In 1996, California voters approved Proposition 209, a ballot initiative prohibiting the use of racial preferences in college admissions, state employment, and state contracting. Repealing it has been at the top of the Left’s wish list ever since. Current conditions would seem to favor the law’s undoing: Democrats control the state legislature, all of the state’s constitutional offices, and the University of California Board of Regents. Yet something unexpected happened on March 17. Assembly Speaker John Pérez, a Los Angeles Democrat, returned Senate Constitutional Amendment (SCA) 5 to the senate without a vote. The amendment would have given voters the chance in November to restore racial preferences in state university admissions. But, Pérez explained, “as it’s currently written [SCA 5] requires a two-thirds vote of both houses, and those votes don’t exist in both houses.”

The measure’s sponsor, West Covina Democrat Ed Hernandez, claimed that it would “ensure that universities reflect the diversity of the state,” arguing that Proposition 209 caused “a precipitous drop in the percentage of Latino, African American, and Native American students at California public universities.” Hernandez didn’t mention Asian Americans, but it was a coalition of Asian activist groups that loudly and successfully stopped SCA 5.

In January, Hernandez’s amendment easily passed the state senate on a party line vote. Three “yeas” came from Asian-American senators Ted Lieu, Carol Liu, and Leland Yee. Very soon, however, the senators began hearing from their constituents in Torrance, Glendale, San Francisco, and elsewhere. Thousands of calls and e-mails poured into their offices. A petition urging assembly members to reject SCA 5 garnered more than 110,000 signatures in just a few weeks. Eventually, Lieu, Liu, and Yee cosigned a letter asking Pérez to withdraw the measure. “As lifelong advocates for the Asian American and other communities,” they wrote, “we would never support a policy that we believed would negatively impact our children.” The senators came to see what their constituents recognized at once: the preferences that SCA 5 seeks to restore would result in negative quotas for Asians.

University of California officials have long thought that the student body should reflect the racial and ethnic proportions of the population. UC Davis, for example, twice rejected Allan Bakke—a white man—for medical school, even though his academic qualifications exceeded those of minority students admitted under a “special admissions program” which reserved places for members of minority groups and “economically and/or educationally disadvantaged” applicants. In 1978, Bakke sued the university and won. UC Davis appealed the verdict all the way to the United States Supreme Court, which ruled that, though the university could take race into account when making admissions decisions, it could not reserve a specific number of seats for applicants from certain minority groups.

Asians suffered decades of official discrimination in California. Since their arrival in the mid-nineteenth century, the Chinese experienced racism and exclusion in the form of the Federal Immigration Act of 1924 and California’s Anti-Coolie Act of 1862. During World War II, the government interned American citizens of Japanese descent in what were essentially concentration camps. Like Bakke, many Asian Americans found their applications to California’s public colleges and universities rejected, despite having academic qualifications superior to those of applicants from other minority groups who did gain admission. Proposition 209 did not do away with racial and economic admissions preferences entirely—university admissions officers could continue to consider those factors when making decisions. Only racial or ethnic preferences imposed by politicians and university officials were prohibited. Nevertheless, UC brass maintains that Proposition 209 “harms diversity.”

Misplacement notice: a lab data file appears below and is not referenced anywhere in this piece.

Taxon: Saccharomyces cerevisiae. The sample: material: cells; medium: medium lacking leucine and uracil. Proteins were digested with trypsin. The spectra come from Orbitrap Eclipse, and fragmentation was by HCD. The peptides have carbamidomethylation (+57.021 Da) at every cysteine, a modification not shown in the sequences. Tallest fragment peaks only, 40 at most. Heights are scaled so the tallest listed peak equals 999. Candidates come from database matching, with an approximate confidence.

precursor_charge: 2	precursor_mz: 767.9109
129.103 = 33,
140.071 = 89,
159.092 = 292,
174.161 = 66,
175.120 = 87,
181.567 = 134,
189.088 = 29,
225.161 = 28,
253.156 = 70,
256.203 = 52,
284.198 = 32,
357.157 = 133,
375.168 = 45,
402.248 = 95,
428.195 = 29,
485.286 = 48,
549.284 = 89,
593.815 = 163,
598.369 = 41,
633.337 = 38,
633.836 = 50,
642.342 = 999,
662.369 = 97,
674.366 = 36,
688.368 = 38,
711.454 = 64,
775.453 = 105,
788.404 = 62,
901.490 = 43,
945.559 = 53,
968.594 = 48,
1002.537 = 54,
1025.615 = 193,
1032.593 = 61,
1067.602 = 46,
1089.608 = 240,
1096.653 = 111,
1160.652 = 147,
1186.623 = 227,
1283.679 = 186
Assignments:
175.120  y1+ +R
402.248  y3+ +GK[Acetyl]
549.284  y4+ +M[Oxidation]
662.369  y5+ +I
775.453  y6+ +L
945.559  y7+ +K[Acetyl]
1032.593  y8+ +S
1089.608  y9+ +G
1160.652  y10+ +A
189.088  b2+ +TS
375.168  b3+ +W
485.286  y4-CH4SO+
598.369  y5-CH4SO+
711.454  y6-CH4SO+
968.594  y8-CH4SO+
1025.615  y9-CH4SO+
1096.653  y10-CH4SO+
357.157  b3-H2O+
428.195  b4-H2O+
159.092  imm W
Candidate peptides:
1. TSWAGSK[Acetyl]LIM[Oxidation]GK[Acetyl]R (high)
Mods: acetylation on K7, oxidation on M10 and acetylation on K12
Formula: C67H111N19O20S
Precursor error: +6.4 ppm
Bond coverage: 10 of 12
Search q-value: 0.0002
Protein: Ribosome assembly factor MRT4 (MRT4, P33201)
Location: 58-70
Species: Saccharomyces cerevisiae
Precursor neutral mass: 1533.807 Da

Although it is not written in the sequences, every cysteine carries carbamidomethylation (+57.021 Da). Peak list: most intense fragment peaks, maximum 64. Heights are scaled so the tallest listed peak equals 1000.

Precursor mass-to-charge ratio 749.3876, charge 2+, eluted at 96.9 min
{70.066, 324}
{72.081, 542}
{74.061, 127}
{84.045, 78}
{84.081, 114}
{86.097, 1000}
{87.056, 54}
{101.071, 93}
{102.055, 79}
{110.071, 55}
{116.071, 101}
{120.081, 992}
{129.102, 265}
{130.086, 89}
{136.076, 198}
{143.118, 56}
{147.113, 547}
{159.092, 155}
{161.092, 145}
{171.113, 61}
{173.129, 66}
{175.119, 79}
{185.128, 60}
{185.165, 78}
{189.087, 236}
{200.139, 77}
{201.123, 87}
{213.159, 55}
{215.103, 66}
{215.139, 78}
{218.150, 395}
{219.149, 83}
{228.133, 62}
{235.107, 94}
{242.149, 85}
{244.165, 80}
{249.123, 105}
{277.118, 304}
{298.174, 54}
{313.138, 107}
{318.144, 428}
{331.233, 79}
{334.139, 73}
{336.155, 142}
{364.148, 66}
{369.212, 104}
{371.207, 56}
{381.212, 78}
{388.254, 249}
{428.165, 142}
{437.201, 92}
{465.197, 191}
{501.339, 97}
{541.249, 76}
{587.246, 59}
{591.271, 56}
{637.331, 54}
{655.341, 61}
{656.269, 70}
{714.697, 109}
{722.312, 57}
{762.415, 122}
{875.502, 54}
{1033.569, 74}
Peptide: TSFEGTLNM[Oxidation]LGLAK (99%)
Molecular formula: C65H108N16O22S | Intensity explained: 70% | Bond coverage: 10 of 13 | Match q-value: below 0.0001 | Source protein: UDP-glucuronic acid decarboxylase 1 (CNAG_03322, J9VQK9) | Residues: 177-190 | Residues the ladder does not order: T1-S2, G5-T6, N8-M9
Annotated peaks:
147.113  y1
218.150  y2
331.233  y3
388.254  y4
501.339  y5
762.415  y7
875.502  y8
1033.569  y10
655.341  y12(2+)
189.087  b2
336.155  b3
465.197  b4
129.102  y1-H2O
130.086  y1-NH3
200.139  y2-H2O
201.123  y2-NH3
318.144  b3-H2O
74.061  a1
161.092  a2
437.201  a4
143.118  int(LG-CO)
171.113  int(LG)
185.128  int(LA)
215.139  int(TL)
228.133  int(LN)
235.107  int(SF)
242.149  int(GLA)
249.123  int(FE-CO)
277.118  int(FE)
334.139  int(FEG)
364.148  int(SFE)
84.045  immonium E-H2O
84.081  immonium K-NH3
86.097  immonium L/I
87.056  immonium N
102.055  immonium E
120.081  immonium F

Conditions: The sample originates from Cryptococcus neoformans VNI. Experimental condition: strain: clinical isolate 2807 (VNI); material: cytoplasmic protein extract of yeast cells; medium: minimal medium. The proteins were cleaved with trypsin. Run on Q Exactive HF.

The trouble for supporters of SCA 5 is that—without preferences—Asians are overrepresented in California’s public universities relative to the population. According to Census figures, Asians—a diverse group that includes Chinese, Japanese, Koreans, Cambodians, Indians, Filipinos, Malaysians, and more—make up 14 percent of the state population. But at some University of California campuses, Asians simply dominate the landscape: nearly 52 percent of undergraduates at UC Irvine; about 50 percent at UC San Diego; 43 percent at UC Berkeley; and around 40 percent at UCLA. As one wag at the San Diego Reader put it, parodying Dr. Seuss, there are just “too many Nguyens.”

Yet, as Thomas Sowell noted in his 2013 book Intellectuals and Race, declines in minority enrollment at UCLA and Berkeley have been offset by increases at other UC campuses. More important, the number of African-American and Hispanic students graduating from the UC system has gone up, including a 55 percent increase in those graduating in four years with a GPA of 3.5 or higher. After the ban on preferences took effect, blacks and Hispanics with degrees in science, technology, math, and engineering rose 51 percent, and the number of doctorates earned by such students rose 25 percent.

Pérez and state senate leader Darrell Steinberg are reportedly forming a task force to revisit the university admissions issue. It would be better if Californians had an opportunity to vote on what Hernandez, Pérez, and their colleagues really have in mind. Here’s an idea: Simply drop the word “not” from the original language of Proposition 209—“The state of California shall discriminate . . . on the basis of race, sex, color, ethnicity, or national origin”—and put that on the 2016 ballot. Then let California voters express their preference.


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